Then we boarded a small vessel with about 20 other people. The next days we spent on the boat with a couple of stops along the way for some good snorkeling. But the main stop was Komodo Island home of the famous Komodo Dragons, the largest lizard in the world. We did a short walk on the island following a trail of tourists. On the way we didn’t get to see the dragons but “luckily” there were 3 dragons near the ranger’s huts. These 3 are sort of residents there waiting to be fed, although officially this is not allowed anymore as it is a national park.
I must admit they are quite impressive and it was a thrill to be so close to these dragons but we both felt that it was sort of a zoo kind of feeling chasing these dragons with your camera. But then again our tour was called hunting komodo dragons with your camera! All in all it was a good and relaxing way to get to Flores but the Komodo dragons were a bit disappointing. But hey you can’t have it all. Arriving on Flores in the fishing port Labuan Bajo was like getting back to Indonesia. The locals are in the majority again unlike some places in Bali and Lombok. But still too many tourists and too little places to stay so we ended up in a shabby losmen (sort of hotel) but it had a spectacular view of the harbor and a great sunset view.
On our bus ride along a long and winding, but paved(!), road across the green mountains and the typical cone like volcanoes you realize that Flores is definitely less populated compared to the other islands with less traffic on the roads but it is also a lot poorer than other parts of Indonesia. The scenery is quite impressive with literally volcanoes around every bend in the road. After 10 hours we arrived in Bajawa. The area around Bajawa is known for the Ngada people who still live in traditional villages on the slopes of the Inerie volcano. With a local guide we went on a three day hike to visit and stay overnight in some of the villages and learn some more of the local customs which is a mix of their old animistic beliefs and Christianity (Catholic). The villages are all laid out in a typical pattern. In the middle of a village pairs of male (ngadhu) and female (bhaga) buildings are erected.
The male has the form of a parasol and the female has the form of a house. The amount of these pairs represents the amount of clans living in the village. All the houses are built in a similar way and depending on the number of clans living in a village a number of houses are designated male and female and have a statue on top of the house. (Either a small house if female and a male figure if it is a male house) They used to have a cast system but according to our guide this is not as strict anymore as it used to be. For certain occasions like weddings, funerals or when a new house or edifice is being initiated they will have ceremonies with animal sacrifices.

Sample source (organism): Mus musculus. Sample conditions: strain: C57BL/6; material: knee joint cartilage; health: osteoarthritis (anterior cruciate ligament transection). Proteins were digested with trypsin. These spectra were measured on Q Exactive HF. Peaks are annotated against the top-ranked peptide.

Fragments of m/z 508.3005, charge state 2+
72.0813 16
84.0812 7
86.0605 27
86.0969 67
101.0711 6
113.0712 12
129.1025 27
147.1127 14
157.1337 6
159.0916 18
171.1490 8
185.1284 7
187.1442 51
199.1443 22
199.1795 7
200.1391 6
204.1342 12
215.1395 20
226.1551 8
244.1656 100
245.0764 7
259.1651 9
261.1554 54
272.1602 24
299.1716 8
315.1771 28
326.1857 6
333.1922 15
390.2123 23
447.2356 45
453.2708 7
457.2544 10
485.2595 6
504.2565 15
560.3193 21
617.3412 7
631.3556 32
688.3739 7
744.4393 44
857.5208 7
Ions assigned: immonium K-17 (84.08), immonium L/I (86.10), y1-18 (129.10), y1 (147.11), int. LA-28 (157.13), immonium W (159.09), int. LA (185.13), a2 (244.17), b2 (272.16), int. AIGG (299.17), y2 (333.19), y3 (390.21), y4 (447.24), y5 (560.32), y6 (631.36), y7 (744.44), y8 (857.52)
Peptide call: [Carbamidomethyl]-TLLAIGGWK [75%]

But apart from this old animistic custom every village has its own cave with a shrine of Mary where they will pray on Sundays. Again the people here are really friendly and make you feel very welcome and the children just love to have their picture taken instead of asking for money or candy.
It was a very interesting hike with spectacular views of the Inerie Volcano that we sort of walked around this time instead of climbing it. Another winding 7 hour bus ride brought us to the village of Moni, the start off point for the Kelimutu volcano and its three multicolored lakes. The lakes get their colors from the minerals that are in the lakes and the colors change throughout time. The colors can vary from blue, turquoise, blue to black, brown or even white. This time one was black, one was dark green and one was turquoise. So early morning we went up on the back of a motorcycle in the dark for the sunrise. There is a paved road nearly all the way up so no long walk uphill this time.
There were about 40 other people to watch the sunrise and to have a look at the colored lakes. What surprised us the most is that majority of them left straight after the sunrise when the colors are not at their best as you need direct sunlight into the lakes to bring out the bright colors. Then at around 7am the clouds came rolling in just as the sun was starting to light the lakes. Then the rest of the people left as well and we were the only ones left. We decided to wait a little longer and we got some sneak previews of the lakes and their true colors. Then all of a sudden all the clouds disappeared and we were there all alone enjoying the beautiful changes of color on the lakes.
It was a truly amazing sight. We really cannot understand why people make an effort to come all the way over here and then leave before the colors are at their best. But we had a great time with the two of us which made it even more special. When walking back we realized that this was our last real adventure but a very good one.
The next day we went to Maumere to get our flight back to Bali. Here we’ll spend a couple of days in Ubud again for some relaxing in our little bungalow near the river and for some nice food. Then off to Hong Kong but more on that in our last blog.
As we didn't want to spend more than 40 hours on a bus, ferry, bus, ferry ride to get from Lombok to Flores via Sumbawa we went on a 3 day bus/boat "cruise". The first day was getting across Lombok by bus where we got to see some more of the village life on Lombok, like the coffee and tobacco plantations, instead of just places that mainly accommodate tourists.